BALTIMORE (Stockpickr) --Sin is in -- at least when it comes to investing.
Of course, I'm talking about "sin stocks," the stocks of companies that provide products or services deemed morally questionable by some. Alcohol, tobacco, defense and gambling stocks are popular examples of sin stocks -- and while most investors would probably like to lump plenty of other industries into the ethically challenged category (banking stocks, for one), the common thread is that they're discretionary products and services whose consumption isn't as dependent on the broad economy as consumption for their straight-laced peers.
The argument for that is pretty simple: When John Doe gets his hours cut at work, he's probably more likely to blow of some steam with a stiff drink. With recessionary headwinds still in most investors' recent memories, sin stocks have been a popular investment for their ability to withstand economic downside, even if the "recession proof" nature of sin stocks isn't quite as bulletproof as some believe.
That recession resistance can contribute to some significant opportunities when short sellers get squeezed.
A short squeeze is the buying frenzy that ensues when a heavily shorted stock starts to look attractive again to investors. As more and more of the short investors buy shares to cover their positions, share prices skyrocket.
Almost anything can trigger a short squeeze, including trumping earnings expectations, winning a lawsuit, unveiling a new product and even announcing a management change.
One of the best indicators of just how high a short-squeezed stock could go is the short-interest ratio, which divides shares short by average daily trading volume in order to get a ballpark estimate of the number of days it would take for short-sellers to cover their positions. The higher the short ratio, the higher the potential profits when the shorts get squeezed.
Naturally, these plays aren't without their blemishes -- there's a reason that these stocks are being heavily shorted. But for investors looking for exposure to a speculative play with a beefier risk/reward tradeoff, these could be powerful upside plays for the coming year.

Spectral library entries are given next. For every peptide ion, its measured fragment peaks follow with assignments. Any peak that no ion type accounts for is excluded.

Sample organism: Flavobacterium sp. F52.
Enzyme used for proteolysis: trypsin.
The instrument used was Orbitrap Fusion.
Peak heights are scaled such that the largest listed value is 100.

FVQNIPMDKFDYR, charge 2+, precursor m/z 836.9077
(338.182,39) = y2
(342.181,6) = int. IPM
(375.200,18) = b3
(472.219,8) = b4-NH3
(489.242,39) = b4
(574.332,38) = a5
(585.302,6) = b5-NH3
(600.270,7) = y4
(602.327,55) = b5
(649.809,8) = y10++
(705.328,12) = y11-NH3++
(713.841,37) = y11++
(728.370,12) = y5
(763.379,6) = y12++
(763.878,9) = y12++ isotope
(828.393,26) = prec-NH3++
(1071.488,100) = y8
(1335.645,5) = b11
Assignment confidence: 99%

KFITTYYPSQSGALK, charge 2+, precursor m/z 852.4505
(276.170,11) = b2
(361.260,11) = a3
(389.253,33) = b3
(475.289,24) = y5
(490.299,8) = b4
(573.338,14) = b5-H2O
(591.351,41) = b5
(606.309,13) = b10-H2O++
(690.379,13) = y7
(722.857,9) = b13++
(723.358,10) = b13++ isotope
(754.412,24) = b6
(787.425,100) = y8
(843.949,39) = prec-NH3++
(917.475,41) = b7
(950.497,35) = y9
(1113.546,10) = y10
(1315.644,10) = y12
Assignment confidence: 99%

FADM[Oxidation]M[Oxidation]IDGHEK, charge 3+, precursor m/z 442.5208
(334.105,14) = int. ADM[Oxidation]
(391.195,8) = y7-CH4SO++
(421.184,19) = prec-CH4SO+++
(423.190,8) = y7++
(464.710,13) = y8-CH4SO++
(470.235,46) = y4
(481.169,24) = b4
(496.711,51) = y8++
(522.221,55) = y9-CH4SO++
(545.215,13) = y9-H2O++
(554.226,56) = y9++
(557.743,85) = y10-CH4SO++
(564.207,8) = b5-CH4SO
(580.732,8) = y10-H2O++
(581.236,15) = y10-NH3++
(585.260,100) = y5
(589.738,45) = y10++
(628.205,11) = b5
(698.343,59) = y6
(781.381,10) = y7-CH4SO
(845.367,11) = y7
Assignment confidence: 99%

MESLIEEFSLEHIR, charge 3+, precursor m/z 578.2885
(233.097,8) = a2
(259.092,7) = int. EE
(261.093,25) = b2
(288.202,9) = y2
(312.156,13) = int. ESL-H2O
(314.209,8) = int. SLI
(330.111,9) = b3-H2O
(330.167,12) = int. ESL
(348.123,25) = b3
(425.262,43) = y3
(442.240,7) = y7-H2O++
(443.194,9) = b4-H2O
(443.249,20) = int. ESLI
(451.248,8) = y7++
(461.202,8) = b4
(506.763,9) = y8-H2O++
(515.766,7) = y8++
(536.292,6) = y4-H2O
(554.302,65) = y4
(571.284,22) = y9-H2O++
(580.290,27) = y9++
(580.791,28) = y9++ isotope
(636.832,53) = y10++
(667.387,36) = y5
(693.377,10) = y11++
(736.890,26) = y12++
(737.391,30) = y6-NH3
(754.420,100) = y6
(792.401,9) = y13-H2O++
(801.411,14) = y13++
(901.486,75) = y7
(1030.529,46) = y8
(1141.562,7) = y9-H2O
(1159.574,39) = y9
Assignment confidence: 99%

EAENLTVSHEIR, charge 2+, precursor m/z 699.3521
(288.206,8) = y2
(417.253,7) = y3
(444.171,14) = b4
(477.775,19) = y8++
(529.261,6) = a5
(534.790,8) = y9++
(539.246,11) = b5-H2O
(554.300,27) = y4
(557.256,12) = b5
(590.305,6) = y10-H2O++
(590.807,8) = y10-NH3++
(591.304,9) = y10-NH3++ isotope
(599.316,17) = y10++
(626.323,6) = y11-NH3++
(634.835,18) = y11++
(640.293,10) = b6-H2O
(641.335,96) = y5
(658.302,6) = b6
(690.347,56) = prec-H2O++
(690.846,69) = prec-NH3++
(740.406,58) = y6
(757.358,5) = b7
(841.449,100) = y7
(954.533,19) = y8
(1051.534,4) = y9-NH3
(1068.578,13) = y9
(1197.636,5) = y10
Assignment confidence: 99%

we looked at a list of sin stock short squeeze opportunities, our list rallied by an average of 18.65%, vs. a decline of 0.52% for the
over that same period. This year, we'll attempt to do it again.
Here's a look at the
First up is
, the $24 billion defense firm that ranks as the top U.S. contractor by sales. Lockheed manufactures everything from satellites to warplanes, the latter earning the firm's sin stock status -- weapons systems makers are the sole non-consumer firms that traditionally get lumped into the list.
While the U.S. Government is still considered a bastion of financial stability, Uncle Sam is starting to become persona non grata on companies' customer lists. After all, as Congress looks to slash the federal budget, many programs are coming under the knife, erasing any semblance of revenue permanence.
Not surprisingly, Lockheed's huge exposure to the government has been a bone of contention among investors, and one of the biggest factors in the firm's short interest ratio of 8.5. At that level, it would take nearly two full weeks of buying for shorts to cover their positions.
To counter those concerns, Lockheed has been among the large defense contractors that are building out a major IT business. While Lockheed is still courting the government for IT contracts, it's diversifying away from the defense space, an attractive combination that reduces the risks of budget cuts and leverages LMT's expertise at winning government contracts.
As IT becomes a bigger part of Lockheed's business, expect shorts to get shaken out.
One of the
, Lockheed shows up on a recent list of
owns casino properties spread throughout the U.S., from Las Vegas to Atlantic City, and several points in between. That exposure to the U.S. gaming market has left investors anxious -- stateside casinos have been under pressure in the last few years, with most high-profile gambling gains made in Macau, the over-the-top Chinese gamblers' paradise that now generates most of the revenue for legacy Vegas operators.
One benefit for Boyd is the firm's positioning. Without the scale-dependent mega-properties that most publicly traded casino stocks operate, Boyd can manage to maintain profitability when properties are at partial occupancy. It may be a tenuous grip on profitability, but it's there. At this point, Boyd's geographic foot print may actually be in its favor -- the firm's locations have by-and-large been hit extremely hard by the recession, and the downside is already priced in. Any sort of rebound in gaming revenues would likely spark a reworked valuation.